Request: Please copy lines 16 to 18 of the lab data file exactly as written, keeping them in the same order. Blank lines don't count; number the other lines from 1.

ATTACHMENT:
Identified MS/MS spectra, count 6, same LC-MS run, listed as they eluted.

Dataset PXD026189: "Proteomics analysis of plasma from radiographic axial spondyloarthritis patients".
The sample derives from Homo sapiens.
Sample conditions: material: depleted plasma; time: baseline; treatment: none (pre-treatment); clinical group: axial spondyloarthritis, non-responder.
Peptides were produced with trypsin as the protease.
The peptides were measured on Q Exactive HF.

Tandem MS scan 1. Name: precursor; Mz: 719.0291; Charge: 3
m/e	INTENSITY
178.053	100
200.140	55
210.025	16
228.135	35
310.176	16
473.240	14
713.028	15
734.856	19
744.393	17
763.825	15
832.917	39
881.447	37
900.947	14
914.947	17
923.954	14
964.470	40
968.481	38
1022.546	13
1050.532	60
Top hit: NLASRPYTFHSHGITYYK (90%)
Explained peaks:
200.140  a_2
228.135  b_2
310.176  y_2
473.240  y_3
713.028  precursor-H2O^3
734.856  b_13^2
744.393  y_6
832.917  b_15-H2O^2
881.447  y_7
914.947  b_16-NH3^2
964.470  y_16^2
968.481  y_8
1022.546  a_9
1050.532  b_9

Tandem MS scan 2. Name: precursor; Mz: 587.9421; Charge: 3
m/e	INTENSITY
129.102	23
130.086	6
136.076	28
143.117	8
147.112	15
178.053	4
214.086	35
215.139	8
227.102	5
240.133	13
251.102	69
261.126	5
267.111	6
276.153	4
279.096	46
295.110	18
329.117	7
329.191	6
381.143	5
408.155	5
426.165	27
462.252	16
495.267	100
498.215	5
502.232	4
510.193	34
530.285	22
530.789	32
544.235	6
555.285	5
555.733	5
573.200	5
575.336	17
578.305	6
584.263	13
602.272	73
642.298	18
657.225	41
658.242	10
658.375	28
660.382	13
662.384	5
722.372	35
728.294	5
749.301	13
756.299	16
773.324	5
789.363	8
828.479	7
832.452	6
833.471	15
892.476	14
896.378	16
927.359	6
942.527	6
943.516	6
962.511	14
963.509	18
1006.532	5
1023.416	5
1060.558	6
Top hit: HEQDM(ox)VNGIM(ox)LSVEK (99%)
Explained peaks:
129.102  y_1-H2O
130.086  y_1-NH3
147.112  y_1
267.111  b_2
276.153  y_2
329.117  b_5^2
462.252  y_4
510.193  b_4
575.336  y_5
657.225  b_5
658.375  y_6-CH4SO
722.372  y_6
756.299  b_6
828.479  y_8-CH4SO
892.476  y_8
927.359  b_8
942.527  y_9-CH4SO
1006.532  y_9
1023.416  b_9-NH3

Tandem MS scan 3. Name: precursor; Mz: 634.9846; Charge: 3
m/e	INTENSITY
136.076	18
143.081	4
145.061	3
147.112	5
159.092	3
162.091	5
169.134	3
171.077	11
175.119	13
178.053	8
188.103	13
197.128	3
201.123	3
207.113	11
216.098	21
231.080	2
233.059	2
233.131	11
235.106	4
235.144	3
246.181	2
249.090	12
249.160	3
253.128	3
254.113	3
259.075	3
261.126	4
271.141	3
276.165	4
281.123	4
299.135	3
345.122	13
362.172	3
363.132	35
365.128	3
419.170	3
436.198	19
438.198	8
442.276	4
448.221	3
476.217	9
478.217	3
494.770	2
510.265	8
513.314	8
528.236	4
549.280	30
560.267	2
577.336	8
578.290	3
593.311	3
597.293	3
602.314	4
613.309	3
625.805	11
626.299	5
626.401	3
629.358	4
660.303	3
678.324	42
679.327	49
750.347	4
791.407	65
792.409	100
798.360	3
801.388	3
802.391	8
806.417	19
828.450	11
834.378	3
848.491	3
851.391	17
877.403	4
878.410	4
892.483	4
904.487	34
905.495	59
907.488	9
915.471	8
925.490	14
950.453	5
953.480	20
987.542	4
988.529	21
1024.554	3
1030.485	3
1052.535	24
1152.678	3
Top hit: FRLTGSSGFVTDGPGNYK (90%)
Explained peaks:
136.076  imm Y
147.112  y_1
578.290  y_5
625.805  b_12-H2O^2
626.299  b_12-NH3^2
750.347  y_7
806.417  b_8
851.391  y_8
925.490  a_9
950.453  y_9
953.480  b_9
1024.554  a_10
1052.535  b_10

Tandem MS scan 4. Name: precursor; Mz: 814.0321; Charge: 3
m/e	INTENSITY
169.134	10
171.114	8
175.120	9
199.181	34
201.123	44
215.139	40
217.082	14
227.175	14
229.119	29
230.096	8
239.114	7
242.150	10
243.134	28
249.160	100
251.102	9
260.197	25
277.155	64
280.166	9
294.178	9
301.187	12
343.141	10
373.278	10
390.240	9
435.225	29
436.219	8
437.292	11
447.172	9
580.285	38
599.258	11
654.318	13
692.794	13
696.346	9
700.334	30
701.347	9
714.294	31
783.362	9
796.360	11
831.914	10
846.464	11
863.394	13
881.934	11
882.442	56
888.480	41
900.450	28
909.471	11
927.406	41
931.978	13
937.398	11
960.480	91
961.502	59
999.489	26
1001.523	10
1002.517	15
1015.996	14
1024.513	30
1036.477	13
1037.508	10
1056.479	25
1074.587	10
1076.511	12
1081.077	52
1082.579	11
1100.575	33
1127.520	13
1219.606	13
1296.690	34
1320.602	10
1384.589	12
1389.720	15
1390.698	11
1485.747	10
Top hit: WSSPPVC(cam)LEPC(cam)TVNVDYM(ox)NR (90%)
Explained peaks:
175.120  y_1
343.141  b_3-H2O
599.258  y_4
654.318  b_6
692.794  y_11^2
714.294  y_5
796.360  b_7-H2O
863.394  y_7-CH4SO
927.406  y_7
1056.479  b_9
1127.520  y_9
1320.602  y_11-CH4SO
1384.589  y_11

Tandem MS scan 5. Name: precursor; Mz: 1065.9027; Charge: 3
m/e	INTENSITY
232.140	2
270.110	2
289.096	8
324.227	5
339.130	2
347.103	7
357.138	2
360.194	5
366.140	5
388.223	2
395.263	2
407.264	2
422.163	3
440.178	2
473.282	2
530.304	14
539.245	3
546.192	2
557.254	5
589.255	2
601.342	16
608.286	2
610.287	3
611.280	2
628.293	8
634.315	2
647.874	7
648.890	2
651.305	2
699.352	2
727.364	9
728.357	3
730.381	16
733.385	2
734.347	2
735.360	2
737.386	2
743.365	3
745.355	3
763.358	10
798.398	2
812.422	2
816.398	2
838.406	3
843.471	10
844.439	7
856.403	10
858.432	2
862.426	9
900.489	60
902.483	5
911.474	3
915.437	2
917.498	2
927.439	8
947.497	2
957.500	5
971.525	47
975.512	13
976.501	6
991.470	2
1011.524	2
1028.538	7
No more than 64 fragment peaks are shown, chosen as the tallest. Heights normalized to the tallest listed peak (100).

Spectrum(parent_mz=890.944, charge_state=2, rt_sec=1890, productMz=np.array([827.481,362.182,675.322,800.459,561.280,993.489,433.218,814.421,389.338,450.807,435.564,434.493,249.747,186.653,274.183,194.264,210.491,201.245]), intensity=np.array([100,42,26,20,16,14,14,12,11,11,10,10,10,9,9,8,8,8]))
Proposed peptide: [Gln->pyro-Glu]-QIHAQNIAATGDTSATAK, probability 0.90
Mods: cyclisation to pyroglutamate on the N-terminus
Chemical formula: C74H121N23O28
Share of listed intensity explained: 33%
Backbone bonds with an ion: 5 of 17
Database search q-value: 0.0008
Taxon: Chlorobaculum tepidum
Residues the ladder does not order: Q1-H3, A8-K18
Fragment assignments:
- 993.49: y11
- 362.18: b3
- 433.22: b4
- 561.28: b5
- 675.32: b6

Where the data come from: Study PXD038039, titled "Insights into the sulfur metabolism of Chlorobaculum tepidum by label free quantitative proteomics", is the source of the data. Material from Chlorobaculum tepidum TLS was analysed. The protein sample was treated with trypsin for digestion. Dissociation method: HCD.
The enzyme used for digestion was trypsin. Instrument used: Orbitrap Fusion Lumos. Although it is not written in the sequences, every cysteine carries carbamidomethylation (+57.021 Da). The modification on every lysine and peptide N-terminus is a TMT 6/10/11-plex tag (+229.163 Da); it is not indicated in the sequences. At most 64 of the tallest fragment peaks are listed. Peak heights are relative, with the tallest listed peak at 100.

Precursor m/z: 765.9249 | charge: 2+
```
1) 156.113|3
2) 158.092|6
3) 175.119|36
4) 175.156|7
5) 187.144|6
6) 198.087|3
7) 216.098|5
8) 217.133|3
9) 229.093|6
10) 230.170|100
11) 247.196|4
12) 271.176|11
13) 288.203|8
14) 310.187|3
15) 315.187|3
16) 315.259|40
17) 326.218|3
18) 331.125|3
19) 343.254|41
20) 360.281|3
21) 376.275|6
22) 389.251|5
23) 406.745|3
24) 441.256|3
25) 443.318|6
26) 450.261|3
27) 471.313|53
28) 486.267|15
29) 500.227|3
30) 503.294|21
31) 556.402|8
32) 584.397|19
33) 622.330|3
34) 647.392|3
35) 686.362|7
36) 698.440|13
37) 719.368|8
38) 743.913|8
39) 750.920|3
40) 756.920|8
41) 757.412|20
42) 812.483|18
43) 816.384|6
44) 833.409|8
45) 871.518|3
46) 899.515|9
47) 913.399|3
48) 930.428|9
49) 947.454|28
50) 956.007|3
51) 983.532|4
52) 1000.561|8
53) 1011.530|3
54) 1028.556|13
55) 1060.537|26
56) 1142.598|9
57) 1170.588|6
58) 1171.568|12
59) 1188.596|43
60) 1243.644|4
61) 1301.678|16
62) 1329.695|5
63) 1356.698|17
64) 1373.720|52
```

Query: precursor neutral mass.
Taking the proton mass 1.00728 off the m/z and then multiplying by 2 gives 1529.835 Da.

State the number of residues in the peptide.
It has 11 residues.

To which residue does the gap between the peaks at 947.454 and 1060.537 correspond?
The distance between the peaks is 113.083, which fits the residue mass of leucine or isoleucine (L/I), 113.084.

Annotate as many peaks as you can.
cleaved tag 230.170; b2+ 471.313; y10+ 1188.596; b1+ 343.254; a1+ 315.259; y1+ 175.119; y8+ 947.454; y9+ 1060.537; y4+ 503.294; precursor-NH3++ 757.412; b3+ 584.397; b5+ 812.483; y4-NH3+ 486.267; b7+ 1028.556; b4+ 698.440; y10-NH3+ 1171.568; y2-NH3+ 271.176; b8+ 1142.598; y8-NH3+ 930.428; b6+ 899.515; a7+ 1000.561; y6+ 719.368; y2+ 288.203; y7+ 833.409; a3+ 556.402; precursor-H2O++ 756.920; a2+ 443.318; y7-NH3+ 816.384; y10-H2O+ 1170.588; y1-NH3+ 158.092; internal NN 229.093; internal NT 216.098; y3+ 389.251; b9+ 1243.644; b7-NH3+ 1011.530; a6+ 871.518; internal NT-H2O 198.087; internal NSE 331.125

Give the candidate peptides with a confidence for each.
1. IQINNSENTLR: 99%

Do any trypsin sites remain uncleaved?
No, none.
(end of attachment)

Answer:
734.856	19
744.393	17
763.825	15